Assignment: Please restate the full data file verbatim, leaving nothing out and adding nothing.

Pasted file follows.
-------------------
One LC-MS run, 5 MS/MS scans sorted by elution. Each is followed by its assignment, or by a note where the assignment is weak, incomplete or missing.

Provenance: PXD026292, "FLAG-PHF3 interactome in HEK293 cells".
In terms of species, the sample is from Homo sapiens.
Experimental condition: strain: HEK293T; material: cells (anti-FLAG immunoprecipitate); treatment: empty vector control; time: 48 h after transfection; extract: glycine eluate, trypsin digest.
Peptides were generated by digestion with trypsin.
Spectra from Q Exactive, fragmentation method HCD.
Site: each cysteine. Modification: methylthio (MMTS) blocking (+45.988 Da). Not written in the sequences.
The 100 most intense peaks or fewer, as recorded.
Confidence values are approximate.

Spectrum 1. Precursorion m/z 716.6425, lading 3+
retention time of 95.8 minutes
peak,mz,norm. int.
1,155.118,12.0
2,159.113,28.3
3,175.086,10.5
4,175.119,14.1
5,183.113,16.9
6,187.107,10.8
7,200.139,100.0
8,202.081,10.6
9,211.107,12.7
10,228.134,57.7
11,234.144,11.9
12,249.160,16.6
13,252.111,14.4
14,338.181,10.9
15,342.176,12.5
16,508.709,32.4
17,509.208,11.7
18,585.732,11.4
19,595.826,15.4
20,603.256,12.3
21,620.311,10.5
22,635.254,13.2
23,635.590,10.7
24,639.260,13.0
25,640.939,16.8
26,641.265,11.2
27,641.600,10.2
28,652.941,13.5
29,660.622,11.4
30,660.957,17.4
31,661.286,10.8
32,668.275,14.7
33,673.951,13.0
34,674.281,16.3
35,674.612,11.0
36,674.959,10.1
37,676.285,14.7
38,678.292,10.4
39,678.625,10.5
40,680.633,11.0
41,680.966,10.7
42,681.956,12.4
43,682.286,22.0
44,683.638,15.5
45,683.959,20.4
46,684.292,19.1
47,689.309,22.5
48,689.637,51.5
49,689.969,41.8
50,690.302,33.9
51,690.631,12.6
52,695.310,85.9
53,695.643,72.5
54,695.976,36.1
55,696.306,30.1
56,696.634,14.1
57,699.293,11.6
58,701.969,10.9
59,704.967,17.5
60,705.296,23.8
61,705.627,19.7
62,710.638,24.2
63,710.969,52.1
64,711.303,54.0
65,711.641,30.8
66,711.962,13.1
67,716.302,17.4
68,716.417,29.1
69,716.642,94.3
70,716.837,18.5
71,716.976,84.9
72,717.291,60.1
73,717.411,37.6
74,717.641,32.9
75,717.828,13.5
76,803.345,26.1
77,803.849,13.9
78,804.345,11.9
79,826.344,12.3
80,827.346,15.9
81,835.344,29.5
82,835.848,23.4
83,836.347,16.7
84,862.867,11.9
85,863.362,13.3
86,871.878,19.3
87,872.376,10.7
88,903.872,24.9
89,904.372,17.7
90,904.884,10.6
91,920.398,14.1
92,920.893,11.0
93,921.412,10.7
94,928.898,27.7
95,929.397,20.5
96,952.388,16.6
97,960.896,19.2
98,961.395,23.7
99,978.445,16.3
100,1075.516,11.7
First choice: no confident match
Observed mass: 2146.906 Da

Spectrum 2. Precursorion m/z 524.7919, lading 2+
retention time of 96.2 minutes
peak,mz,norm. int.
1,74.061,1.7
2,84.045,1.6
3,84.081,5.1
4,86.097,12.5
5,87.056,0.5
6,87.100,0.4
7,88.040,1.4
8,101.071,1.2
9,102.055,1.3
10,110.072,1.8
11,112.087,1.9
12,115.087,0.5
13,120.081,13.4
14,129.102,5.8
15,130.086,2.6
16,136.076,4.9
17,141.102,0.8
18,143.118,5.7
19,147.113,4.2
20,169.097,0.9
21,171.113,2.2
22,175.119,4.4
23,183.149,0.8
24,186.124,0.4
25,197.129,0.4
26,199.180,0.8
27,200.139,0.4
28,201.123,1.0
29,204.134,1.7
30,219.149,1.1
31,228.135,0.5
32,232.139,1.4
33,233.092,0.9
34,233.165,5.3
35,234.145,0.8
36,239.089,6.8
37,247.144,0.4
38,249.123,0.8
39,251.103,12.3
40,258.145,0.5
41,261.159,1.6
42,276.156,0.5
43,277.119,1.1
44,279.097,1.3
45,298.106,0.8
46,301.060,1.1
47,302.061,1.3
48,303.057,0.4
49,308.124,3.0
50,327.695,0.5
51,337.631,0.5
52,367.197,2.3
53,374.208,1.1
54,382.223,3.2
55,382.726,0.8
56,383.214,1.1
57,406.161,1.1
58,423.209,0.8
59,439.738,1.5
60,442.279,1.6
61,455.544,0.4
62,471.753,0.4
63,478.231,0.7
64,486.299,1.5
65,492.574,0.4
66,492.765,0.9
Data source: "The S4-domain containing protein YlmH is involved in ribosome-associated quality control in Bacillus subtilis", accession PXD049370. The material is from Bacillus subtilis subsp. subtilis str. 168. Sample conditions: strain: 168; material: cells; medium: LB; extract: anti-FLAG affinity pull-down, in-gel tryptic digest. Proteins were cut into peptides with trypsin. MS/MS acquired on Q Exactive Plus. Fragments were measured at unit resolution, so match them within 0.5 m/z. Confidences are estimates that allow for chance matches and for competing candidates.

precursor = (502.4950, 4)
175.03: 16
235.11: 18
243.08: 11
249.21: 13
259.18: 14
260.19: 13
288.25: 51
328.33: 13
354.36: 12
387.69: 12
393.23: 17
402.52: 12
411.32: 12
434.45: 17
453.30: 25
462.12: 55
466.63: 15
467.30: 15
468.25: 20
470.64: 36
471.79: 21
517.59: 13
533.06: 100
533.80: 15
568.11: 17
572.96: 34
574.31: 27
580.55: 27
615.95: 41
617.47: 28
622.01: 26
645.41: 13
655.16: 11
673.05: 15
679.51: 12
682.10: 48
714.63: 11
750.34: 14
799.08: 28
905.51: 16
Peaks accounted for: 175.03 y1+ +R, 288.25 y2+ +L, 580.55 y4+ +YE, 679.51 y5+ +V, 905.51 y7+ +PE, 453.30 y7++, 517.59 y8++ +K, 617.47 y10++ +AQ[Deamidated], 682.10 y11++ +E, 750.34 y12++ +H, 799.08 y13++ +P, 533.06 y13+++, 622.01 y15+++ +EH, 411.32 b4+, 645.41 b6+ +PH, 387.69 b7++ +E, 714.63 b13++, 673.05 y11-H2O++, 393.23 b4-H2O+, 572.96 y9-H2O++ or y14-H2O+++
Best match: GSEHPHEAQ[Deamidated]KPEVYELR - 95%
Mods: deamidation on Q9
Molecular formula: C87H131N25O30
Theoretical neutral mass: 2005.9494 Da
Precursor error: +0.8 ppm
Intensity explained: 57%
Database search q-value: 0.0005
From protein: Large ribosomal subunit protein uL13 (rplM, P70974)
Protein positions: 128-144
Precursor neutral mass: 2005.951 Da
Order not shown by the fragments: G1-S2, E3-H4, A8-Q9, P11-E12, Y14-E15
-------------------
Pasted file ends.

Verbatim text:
One LC-MS run, 5 MS/MS scans sorted by elution. Each is followed by its assignment, or by a note where the assignment is weak, incomplete or missing.

Provenance: PXD026292, "FLAG-PHF3 interactome in HEK293 cells".
In terms of species, the sample is from Homo sapiens.
Experimental condition: strain: HEK293T; material: cells (anti-FLAG immunoprecipitate); treatment: empty vector control; time: 48 h after transfection; extract: glycine eluate, trypsin digest.
Peptides were generated by digestion with trypsin.
Spectra from Q Exactive, fragmentation method HCD.
Site: each cysteine. Modification: methylthio (MMTS) blocking (+45.988 Da). Not written in the sequences.
The 100 most intense peaks or fewer, as recorded.
Confidence values are approximate.

Spectrum 1. Precursorion m/z 716.6425, lading 3+
retention time of 95.8 minutes
peak,mz,norm. int.
1,155.118,12.0
2,159.113,28.3
3,175.086,10.5
4,175.119,14.1
5,183.113,16.9
6,187.107,10.8
7,200.139,100.0
8,202.081,10.6
9,211.107,12.7
10,228.134,57.7
11,234.144,11.9
12,249.160,16.6
13,252.111,14.4
14,338.181,10.9
15,342.176,12.5
16,508.709,32.4
17,509.208,11.7
18,585.732,11.4
19,595.826,15.4
20,603.256,12.3
21,620.311,10.5
22,635.254,13.2
23,635.590,10.7
24,639.260,13.0
25,640.939,16.8
26,641.265,11.2
27,641.600,10.2
28,652.941,13.5
29,660.622,11.4
30,660.957,17.4
31,661.286,10.8
32,668.275,14.7
33,673.951,13.0
34,674.281,16.3
35,674.612,11.0
36,674.959,10.1
37,676.285,14.7
38,678.292,10.4
39,678.625,10.5
40,680.633,11.0
41,680.966,10.7
42,681.956,12.4
43,682.286,22.0
44,683.638,15.5
45,683.959,20.4
46,684.292,19.1
47,689.309,22.5
48,689.637,51.5
49,689.969,41.8
50,690.302,33.9
51,690.631,12.6
52,695.310,85.9
53,695.643,72.5
54,695.976,36.1
55,696.306,30.1
56,696.634,14.1
57,699.293,11.6
58,701.969,10.9
59,704.967,17.5
60,705.296,23.8
61,705.627,19.7
62,710.638,24.2
63,710.969,52.1
64,711.303,54.0
65,711.641,30.8
66,711.962,13.1
67,716.302,17.4
68,716.417,29.1
69,716.642,94.3
70,716.837,18.5
71,716.976,84.9
72,717.291,60.1
73,717.411,37.6
74,717.641,32.9
75,717.828,13.5
76,803.345,26.1
77,803.849,13.9
78,804.345,11.9
79,826.344,12.3
80,827.346,15.9
81,835.344,29.5
82,835.848,23.4
83,836.347,16.7
84,862.867,11.9
85,863.362,13.3
86,871.878,19.3
87,872.376,10.7
88,903.872,24.9
89,904.372,17.7
90,904.884,10.6
91,920.398,14.1
92,920.893,11.0
93,921.412,10.7
94,928.898,27.7
95,929.397,20.5
96,952.388,16.6
97,960.896,19.2
98,961.395,23.7
99,978.445,16.3
100,1075.516,11.7
First choice: no confident match
Observed mass: 2146.906 Da

Spectrum 2. Precursorion m/z 524.7919, lading 2+
retention time of 96.2 minutes
peak,mz,norm. int.
1,74.061,1.7
2,84.045,1.6
3,84.081,5.1
4,86.097,12.5
5,87.056,0.5
6,87.100,0.4
7,88.040,1.4
8,101.071,1.2
9,102.055,1.3
10,110.072,1.8
11,112.087,1.9
12,115.087,0.5
13,120.081,13.4
14,129.102,5.8
15,130.086,2.6
16,136.076,4.9
17,141.102,0.8
18,143.118,5.7
19,147.113,4.2
20,169.097,0.9
21,171.113,2.2
22,175.119,4.4
23,183.149,0.8
24,186.124,0.4
25,197.129,0.4
26,199.180,0.8
27,200.139,0.4
28,201.123,1.0
29,204.134,1.7
30,219.149,1.1
31,228.135,0.5
32,232.139,1.4
33,233.092,0.9
34,233.165,5.3
35,234.145,0.8
36,239.089,6.8
37,247.144,0.4
38,249.123,0.8
39,251.103,12.3
40,258.145,0.5
41,261.159,1.6
42,276.156,0.5
43,277.119,1.1
44,279.097,1.3
45,298.106,0.8
46,301.060,1.1
47,302.061,1.3
48,303.057,0.4
49,308.124,3.0
50,327.695,0.5
51,337.631,0.5
52,367.197,2.3
53,374.208,1.1
54,382.223,3.2
55,382.726,0.8
56,383.214,1.1
57,406.161,1.1
58,423.209,0.8
59,439.738,1.5
60,442.279,1.6
61,455.544,0.4
62,471.753,0.4
63,478.231,0.7
64,486.299,1.5
65,492.574,0.4
66,492.765,0.9
Data source: "The S4-domain containing protein YlmH is involved in ribosome-associated quality control in Bacillus subtilis", accession PXD049370. The material is from Bacillus subtilis subsp. subtilis str. 168. Sample conditions: strain: 168; material: cells; medium: LB; extract: anti-FLAG affinity pull-down, in-gel tryptic digest. Proteins were cut into peptides with trypsin. MS/MS acquired on Q Exactive Plus. Fragments were measured at unit resolution, so match them within 0.5 m/z. Confidences are estimates that allow for chance matches and for competing candidates.

precursor = (502.4950, 4)
175.03: 16
235.11: 18
243.08: 11
249.21: 13
259.18: 14
260.19: 13
288.25: 51
328.33: 13
354.36: 12
387.69: 12
393.23: 17
402.52: 12
411.32: 12
434.45: 17
453.30: 25
462.12: 55
466.63: 15
467.30: 15
468.25: 20
470.64: 36
471.79: 21
517.59: 13
533.06: 100
533.80: 15
568.11: 17
572.96: 34
574.31: 27
580.55: 27
615.95: 41
617.47: 28
622.01: 26
645.41: 13
655.16: 11
673.05: 15
679.51: 12
682.10: 48
714.63: 11
750.34: 14
799.08: 28
905.51: 16
Peaks accounted for: 175.03 y1+ +R, 288.25 y2+ +L, 580.55 y4+ +YE, 679.51 y5+ +V, 905.51 y7+ +PE, 453.30 y7++, 517.59 y8++ +K, 617.47 y10++ +AQ[Deamidated], 682.10 y11++ +E, 750.34 y12++ +H, 799.08 y13++ +P, 533.06 y13+++, 622.01 y15+++ +EH, 411.32 b4+, 645.41 b6+ +PH, 387.69 b7++ +E, 714.63 b13++, 673.05 y11-H2O++, 393.23 b4-H2O+, 572.96 y9-H2O++ or y14-H2O+++
Best match: GSEHPHEAQ[Deamidated]KPEVYELR - 95%
Mods: deamidation on Q9
Molecular formula: C87H131N25O30
Theoretical neutral mass: 2005.9494 Da
Precursor error: +0.8 ppm
Intensity explained: 57%
Database search q-value: 0.0005
From protein: Large ribosomal subunit protein uL13 (rplM, P70974)
Protein positions: 128-144
Precursor neutral mass: 2005.951 Da
Order not shown by the fragments: G1-S2, E3-H4, A8-Q9, P11-E12, Y14-E15